How to Set Up the Purr-fect Feline Photo Shoot

Lifestyle, Tips & Tricks posted on November 14 2016 by

Guest post by Kristen Levine

 

Kristen Levine Pet Living is the place for stories, science & advice for living happier and healthier with pets.

 

Do you carry a picture of your cat in your wallet or on your cell phone? According to one survey, 37% of cat parents do. Chances are, even if you don’t have a photo of your favorite feline with you at all times, there are probably one or two (at least!) on display around your home, or you may enjoy sharing snapshots of kitty’s antics on social media (#caturday, anyone?).

Have you ever noticed, though, how hard it is to get that purr-fect photo of your cat? For all of the adorable and funny things they do, cats are not the most cooperative photography subjets. They move or run away just as you are getting ready to take that amazing shot, or look in the other direction just when you were hoping to capture that priceless look on their face.

With a little purr-sistence though, you can get great photos of your cat. You don’t even need a lot of fancy equipment—today’s smartphone cams are up to the task! Here are a few tips for setting up a successful feline photo shoot.

Setting the Stage
  • —  Keep it simple.  The best feline photographs usually don’t feature props or other distracting objects in the background. You want that precious kitty of yours to be the main focus of the picture—and you want it to look natural! We all know something we set up just for them is often the thing they are LEAST interested in, so save the props for your human subjects.
  • —  Keep it calm.  Cats can sense stress, so if you want your kitty to relax, choose a time when you are feeling calm. Keep your sense of humor, and get ready to have some fun with your cat and your camera!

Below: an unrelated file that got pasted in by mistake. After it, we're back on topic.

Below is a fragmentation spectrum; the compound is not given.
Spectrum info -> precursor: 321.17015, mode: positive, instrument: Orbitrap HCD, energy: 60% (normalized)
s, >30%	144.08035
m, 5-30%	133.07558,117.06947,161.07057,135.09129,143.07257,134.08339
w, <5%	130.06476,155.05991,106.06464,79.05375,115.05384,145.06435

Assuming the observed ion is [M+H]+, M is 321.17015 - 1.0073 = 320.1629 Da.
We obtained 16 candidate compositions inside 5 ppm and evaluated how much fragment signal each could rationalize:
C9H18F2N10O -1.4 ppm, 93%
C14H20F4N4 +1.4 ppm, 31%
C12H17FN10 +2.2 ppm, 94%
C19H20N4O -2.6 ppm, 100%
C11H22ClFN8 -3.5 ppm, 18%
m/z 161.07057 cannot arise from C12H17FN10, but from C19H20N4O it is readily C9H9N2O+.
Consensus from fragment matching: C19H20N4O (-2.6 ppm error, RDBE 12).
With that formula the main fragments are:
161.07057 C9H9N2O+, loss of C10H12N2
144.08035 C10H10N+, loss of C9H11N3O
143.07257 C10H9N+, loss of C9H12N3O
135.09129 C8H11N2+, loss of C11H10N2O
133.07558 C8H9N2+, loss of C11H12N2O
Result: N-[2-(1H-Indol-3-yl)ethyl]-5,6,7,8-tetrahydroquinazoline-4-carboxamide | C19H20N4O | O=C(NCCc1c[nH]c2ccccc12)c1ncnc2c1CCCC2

Design. Engineering. Function.

The Technical Stuff
  • —  Natural light is best.  If indoors, choose a bright room, and position your cat near a window to take advantage of the lighting. Try to arrange your cat so that the sunlight falls on his face. This is especially important when photographing darker-colored felines. Unless you have professional equipment, it’s usually best to avoid using a flash. Not only do many cats find the sudden, bright light irritating, you may also end up with a picture ruined by red eye, glowing green eyes, or one that washes out kitty’s features.
  • —  Get down on your cat’s level. You’ll get much better pictures if you’re at eye level with your cat, not looking down on him. If you’re not in the mood to lie on the floor, you can always take kitty’s picture while he’s curled up in a chair, sitting on a windowsill, or perched on a mantle or bookcase–not that he’d ever climb the furniture!
Snapping the Picture
Olivia, by Kristen Levine

Olivia by Kristen Levine

  • —  Consider your cat’s personality.  Think of the fun or funny things that your cat does, and try to capture those. It will be much easier to photograph him doing what he does naturally, and pictures that reflect a kitty’s personality are usually the ones that cat parents treasure.
  • —  Get kitty’s attention. If you want your cat to look at the camera, get his attention with a feature or another moving object. Making an unexpected noise is another way to cat a cat’s interest. Once he turns his head you may only have a couple seconds before he looks away again, so be ready to snap that picture!
  • —  Take lots of pictures. Don’t expect to capture that purr-fect shot in only one or two tries. One of the advantages of digital photography is that you can easily keep going until you get what you want. Just keep pointing and shooting, and chances are that you’ll end up with at least a couple of great photos. If your photo shoot goes on for a long time, make sure to take a few breaks to help your feline friend stay relaxed.

If you go into your feline photo shoot prepared, then you’ll have a great time bonding with your cat, and you’ll probably end up capturing some great memories too!

 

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